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    Cuba Economy - 1991

      Overview: The economy, centrally planned and largely state owned, is highly dependent on the agricultural sector and foreign trade. Sugar provides about 75% of export revenues and over half is exported to the USSR. The economy has stagnated since 1985 under policies that have deemphasized material incentives in the workplace, abolished farmers' informal produce markets, and raised prices of government-supplied goods and services. In 1990 the economy probably fell 3%, largely as a result of declining trade with the Soviet Union and Eastern Europe. Recently the government has been trying to increase trade with Latin America and China. Cuba has had difficulty servicing its foreign debt since 1982. The government currently is encouraging foreign investment in tourist facilities. Other investment priorities include sugar, basic foods, and nickel. The annual $4 billion Soviet subsidy, a main prop to Cuba's threadbare economy, is likely to show a substantial decline over the next few years in view of the USSR's mounting economic problems. Instead of highly subsidized trade, Cuba will be shifting to trade at market prices in convertible currencies. In early 1991, the shortages of fuels, spare parts, and industrial products in general had become so severe as to amount to a deindustrialization process in the eyes of some observers.

      GNP: $20.9 billion, per capita $2,000; real growth rate - 3% (1990 est.)

      Inflation rate (consumer prices): NA%

      Unemployment: 6% overall, 10% for women (1989)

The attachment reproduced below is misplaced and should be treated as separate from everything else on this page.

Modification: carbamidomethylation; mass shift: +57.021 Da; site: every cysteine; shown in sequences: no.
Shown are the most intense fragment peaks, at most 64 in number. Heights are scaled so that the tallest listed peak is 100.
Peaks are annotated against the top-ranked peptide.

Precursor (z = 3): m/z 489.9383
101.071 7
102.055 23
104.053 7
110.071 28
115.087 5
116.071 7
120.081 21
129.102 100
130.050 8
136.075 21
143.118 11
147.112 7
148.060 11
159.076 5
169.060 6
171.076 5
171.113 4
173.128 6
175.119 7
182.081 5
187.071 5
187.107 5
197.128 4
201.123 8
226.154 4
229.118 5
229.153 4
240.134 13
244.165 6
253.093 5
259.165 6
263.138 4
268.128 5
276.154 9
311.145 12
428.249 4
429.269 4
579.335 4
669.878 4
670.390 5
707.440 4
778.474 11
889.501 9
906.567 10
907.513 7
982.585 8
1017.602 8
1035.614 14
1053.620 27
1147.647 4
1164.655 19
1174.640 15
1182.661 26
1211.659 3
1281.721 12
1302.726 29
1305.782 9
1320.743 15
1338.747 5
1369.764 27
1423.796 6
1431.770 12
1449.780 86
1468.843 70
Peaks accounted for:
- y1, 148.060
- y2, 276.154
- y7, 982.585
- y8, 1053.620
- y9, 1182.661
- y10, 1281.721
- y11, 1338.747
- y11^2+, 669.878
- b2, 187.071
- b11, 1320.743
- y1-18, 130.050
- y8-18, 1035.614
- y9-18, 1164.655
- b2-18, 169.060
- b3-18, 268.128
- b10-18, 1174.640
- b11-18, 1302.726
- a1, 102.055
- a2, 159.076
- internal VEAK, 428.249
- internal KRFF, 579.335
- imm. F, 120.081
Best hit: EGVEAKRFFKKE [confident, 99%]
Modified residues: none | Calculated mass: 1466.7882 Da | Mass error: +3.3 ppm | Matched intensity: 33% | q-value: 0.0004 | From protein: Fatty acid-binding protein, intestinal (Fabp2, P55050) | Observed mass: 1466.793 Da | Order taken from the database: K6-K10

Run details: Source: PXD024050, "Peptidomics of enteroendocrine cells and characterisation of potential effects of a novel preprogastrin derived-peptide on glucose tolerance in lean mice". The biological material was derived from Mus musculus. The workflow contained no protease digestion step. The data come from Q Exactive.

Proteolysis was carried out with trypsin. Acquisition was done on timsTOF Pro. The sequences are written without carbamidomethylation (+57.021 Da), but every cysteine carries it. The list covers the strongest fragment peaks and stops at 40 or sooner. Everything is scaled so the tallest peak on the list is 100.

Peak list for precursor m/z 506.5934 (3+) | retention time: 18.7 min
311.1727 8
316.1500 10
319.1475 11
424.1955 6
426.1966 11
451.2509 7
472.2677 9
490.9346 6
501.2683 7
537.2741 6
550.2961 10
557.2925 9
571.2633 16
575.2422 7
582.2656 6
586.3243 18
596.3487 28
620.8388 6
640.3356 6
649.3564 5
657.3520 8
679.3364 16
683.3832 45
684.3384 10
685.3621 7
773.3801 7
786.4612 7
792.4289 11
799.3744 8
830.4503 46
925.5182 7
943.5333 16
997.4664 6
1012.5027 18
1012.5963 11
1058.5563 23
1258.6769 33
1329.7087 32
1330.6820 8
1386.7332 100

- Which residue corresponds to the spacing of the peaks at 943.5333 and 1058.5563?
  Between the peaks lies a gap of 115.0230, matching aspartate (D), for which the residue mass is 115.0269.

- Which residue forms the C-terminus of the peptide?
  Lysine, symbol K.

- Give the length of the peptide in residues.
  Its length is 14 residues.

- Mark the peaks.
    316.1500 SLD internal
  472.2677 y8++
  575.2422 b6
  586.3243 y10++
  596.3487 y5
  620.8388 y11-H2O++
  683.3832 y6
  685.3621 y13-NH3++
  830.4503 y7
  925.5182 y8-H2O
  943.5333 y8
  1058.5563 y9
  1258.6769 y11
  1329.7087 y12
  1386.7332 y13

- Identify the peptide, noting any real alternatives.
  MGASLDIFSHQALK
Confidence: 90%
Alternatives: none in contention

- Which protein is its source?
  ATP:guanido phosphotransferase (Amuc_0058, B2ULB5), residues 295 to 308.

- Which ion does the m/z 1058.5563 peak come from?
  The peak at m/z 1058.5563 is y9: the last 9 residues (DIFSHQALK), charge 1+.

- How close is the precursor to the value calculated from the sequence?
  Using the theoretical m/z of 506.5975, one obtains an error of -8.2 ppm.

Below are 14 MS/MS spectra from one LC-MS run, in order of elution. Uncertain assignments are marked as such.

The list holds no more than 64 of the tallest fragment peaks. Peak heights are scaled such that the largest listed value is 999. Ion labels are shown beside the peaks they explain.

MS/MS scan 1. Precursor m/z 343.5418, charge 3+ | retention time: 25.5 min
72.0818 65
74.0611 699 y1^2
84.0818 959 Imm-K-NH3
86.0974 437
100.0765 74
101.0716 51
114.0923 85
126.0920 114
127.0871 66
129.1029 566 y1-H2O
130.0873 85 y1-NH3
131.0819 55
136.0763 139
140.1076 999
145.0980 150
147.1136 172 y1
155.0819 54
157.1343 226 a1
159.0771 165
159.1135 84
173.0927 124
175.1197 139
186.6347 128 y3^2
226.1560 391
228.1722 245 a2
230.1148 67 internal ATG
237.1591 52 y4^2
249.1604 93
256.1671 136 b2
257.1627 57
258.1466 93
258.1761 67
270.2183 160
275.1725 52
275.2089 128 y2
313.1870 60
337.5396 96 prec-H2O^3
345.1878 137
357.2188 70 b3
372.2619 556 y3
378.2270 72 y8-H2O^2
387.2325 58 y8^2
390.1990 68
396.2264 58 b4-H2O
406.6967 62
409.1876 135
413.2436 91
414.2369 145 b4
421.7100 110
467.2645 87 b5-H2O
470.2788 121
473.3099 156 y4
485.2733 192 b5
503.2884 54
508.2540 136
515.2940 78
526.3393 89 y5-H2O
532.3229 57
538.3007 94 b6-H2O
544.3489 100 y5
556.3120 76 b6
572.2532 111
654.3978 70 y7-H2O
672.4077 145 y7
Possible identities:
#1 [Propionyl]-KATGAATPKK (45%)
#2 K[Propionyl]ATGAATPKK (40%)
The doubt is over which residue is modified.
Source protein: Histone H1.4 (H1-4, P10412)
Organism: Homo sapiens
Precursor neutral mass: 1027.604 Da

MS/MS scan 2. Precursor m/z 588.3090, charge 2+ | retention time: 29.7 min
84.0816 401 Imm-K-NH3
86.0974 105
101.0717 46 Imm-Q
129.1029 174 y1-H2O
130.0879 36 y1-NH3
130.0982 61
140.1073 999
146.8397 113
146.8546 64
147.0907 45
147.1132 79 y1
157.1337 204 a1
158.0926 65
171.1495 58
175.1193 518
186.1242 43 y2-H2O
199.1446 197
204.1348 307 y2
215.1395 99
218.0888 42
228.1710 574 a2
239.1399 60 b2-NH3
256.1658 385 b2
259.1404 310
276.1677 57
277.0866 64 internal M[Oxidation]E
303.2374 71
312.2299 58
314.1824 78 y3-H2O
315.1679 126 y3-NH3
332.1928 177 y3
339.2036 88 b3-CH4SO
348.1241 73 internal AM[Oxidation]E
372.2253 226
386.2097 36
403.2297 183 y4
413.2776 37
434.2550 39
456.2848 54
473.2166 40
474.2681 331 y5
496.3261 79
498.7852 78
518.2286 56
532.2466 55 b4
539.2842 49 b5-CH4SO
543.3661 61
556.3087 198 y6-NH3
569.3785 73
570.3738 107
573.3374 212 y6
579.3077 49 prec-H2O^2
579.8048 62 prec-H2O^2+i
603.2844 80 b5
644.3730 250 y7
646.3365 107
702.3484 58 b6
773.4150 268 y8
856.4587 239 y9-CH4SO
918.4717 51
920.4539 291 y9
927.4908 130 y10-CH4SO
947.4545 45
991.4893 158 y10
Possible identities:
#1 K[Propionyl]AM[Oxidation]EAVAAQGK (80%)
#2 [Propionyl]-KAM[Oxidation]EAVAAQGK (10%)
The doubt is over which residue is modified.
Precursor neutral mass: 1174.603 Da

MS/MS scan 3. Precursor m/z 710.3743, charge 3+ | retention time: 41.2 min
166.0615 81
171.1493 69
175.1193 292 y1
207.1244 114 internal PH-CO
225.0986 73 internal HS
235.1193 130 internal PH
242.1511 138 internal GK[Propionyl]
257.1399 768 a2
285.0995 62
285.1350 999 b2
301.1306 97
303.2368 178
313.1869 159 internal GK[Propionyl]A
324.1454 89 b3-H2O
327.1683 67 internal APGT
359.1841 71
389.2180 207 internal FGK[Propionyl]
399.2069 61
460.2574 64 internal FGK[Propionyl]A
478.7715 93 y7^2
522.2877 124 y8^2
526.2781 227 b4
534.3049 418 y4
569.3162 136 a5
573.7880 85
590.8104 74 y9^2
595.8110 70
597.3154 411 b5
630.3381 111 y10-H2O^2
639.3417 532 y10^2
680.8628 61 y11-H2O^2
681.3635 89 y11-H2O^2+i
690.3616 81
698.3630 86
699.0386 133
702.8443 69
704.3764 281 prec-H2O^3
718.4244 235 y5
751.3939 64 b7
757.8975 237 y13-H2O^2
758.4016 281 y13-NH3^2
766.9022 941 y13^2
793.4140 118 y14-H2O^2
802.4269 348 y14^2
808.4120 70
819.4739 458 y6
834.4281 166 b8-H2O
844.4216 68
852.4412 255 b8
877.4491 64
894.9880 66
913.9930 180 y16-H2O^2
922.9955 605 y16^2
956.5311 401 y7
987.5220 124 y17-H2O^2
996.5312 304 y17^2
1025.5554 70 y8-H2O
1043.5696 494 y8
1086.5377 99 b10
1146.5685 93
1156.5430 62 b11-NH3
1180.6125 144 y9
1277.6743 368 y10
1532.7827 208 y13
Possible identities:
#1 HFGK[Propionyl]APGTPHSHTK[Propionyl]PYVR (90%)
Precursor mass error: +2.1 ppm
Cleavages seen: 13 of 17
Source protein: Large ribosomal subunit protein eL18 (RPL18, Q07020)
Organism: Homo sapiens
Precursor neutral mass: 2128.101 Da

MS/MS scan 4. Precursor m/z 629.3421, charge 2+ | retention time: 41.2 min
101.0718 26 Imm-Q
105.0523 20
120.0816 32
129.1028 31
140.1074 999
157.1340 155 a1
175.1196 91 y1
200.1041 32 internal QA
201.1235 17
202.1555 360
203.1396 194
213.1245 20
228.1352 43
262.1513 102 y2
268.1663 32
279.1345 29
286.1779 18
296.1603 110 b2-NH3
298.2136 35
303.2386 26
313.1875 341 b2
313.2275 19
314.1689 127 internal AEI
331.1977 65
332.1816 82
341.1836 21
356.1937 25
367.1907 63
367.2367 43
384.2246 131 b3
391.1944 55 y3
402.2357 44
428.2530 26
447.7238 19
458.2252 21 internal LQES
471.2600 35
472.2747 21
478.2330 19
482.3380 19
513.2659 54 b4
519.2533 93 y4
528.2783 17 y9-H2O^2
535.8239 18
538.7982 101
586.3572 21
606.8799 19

Budget: revenues $12.46 billion; expenditures $14.45 billion, including capital expenditures of $NA (1990 est.)

      Exports: $5.4 billion (f.o.b., 1989); commodities--sugar, nickel, shellfish, citrus, tobacco, coffee; partners--USSR 67%, GDR 6%, China 4% (1988)

      Imports: $8.1 billion (c.i.f., 1989); commodities--capital goods, industrial raw materials, food, petroleum; partners--USSR 71%, other Communist countries 15% (1988)

      External debt: $6.8 billion (convertible currency, July 1989)

      Industrial production: 3% (1988); accounts for 45% of GDP

      Electricity: 3,890,000 kW capacity; 16,267 million kWh produced, 1,530 kWh per capita (1990)

      Industries: sugar milling, petroleum refining, food and tobacco processing, textiles, chemicals, paper and wood products, metals (particularly nickel), cement, fertilizers, consumer goods, agricultural machinery

      Agriculture: accounts for 11% of GNP (including fishing and forestry); key commercial crops--sugarcane, tobacco, and citrus fruits; other products--coffee, rice, potatoes, meat, beans; world's largest sugar exporter; not self-sufficient in food (excluding sugar)

      Economic aid: Western (non-US) countries, ODA and OOF bilateral commitments (1970-88), $695 million; Communist countries (1970-89), $18.5 billion

      Currency: Cuban peso (plural--pesos); 1 Cuban peso (Cu$) = 100 centavos

      Exchange rates: Cuban pesos (Cu$) per US$1--1.0000 (linked to the US dollar)

      Fiscal year: calendar year

      NOTE: The information regarding Cuba on this page is re-published from the 1991 World Fact Book of the United States Central Intelligence Agency. No claims are made regarding the accuracy of Cuba Economy 1991 information contained here. All suggestions for corrections of any errors about Cuba Economy 1991 should be addressed to the CIA.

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    Revised 08-Feb-03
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